Wednesday, June 27, 2012

How to create Custom Reports for SQL Server Management Studio

In this article I will describe in details (including some examples) how you can build your own SQL Server Management Studio reports that are loaded from Object Explorer. The reports can easily be used on SQL Server 2005, 2008 and 2008R2 environments.
1. Requirements
Firs of all let me start with the basic requirements of the environment you need setup so you can produce such reports. Do not get too scared, it is not that big list.  It is actually just one simple application called BIDS (ha ha, yes, this is Microsoft’s Business Intelligence Development Studio, included in SQL Server installation media). But not just any BIDS, but 2005. SSMS have never been upgraded to use the 2008 report viewer component, so the only way your report to be loaded is if it is written on BIDS 2005. For further reference you can check this Connect article.
2. Behind the scenes
One of the most important things you should know about building custom reports is that at runtime (when the report is rendered/executed in SSMS) there are several predefined parameters passed from Object Explorer (OE) to the report and which you can use freely. The parameters and their short explanation you can find below:

Parameter Name
CLR data type
The type of object. For example, “Database”, “Login”, “Functions”.
The name of the object. For example, “Foo”, “AdventureWorksDW”, “GetUserIDFromName”, etc.
Used in the Default report to show error information.
This was used to indicate whether the dataset being passed from OE is filtered or not. We will respect the filters the user has in place in OE and this parameter allows us to indicate on the list reports whether the list is filtered.
Name of the server and instance currently connected. In the form of “server\instance” for a named instance and “server” for a default instance.
Prompt Name: ServerName
Allow Null:    checked
Allow Blank:  checked
Avail Values: none
Defaults:       none
Name of the font to be used to display the report.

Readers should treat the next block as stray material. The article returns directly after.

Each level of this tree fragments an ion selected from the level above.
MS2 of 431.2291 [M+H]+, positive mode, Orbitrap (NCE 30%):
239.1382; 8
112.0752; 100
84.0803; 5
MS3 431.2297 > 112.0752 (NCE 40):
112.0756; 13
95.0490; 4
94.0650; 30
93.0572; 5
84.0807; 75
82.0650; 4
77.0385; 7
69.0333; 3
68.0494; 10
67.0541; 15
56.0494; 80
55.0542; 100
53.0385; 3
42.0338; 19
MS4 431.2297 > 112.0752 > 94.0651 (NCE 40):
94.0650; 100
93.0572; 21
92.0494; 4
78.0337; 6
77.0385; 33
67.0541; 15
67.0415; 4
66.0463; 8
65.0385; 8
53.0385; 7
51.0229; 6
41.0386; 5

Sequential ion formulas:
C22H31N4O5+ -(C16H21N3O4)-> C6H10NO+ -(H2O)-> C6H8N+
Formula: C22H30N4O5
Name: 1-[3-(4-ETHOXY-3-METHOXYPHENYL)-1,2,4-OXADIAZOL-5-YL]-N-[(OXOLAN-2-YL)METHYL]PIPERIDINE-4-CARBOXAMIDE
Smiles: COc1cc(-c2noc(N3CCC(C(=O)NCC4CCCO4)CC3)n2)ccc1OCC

Defaults:       Non-Queried – “Tahoma”
Name of the database containing the current object. If the object is not database scoped, this value will be an empty string.

As you can see those parameters are the key to create dynamic reports on lower level than SQL Server instance (like database or table).
3. How to start
First you can start with creating a BIDS Report Server project. Having that done, create a Shared datasource to the master database of your SQL instance. Name it “master.rds“.
Second – create a report template, that you can use for further starting point for each report. In this template you have to only setup the parameters. Go to Report -> Parameters and insert all parameters using the info at the above table. Make sure you use the same names and caption. After you are done with that task, your parameters screen should look something like this:

You can also use the below XML, paste it into a text file and rename it to .rdl, add it to your BIDS solution and use it as a template.
<?xml version="1.0" encoding="utf-8"?>
<Report xmlns="" xmlns:rd="">
    <ReportParameter Name="ObjectTypeName">
    <ReportParameter Name="ObjectName">
    <ReportParameter Name="ErrorText">
    <ReportParameter Name="Filtered">
    <ReportParameter Name="ServerName">
    <ReportParameter Name="FontName">
    <ReportParameter Name="DatabaseName">
      <Textbox Name="textbox1">
        <Value>00 Template</Value>

4. Standard SSMS report sources
Finally – from this link you can download all reports that are currently available in Management Studio. Some of those reports can run outside SSMS but some of them cannot due to different reasons. However, inside those reports there are quite valuable queries that you can use in your day-to-day tasks or add them to your script bank.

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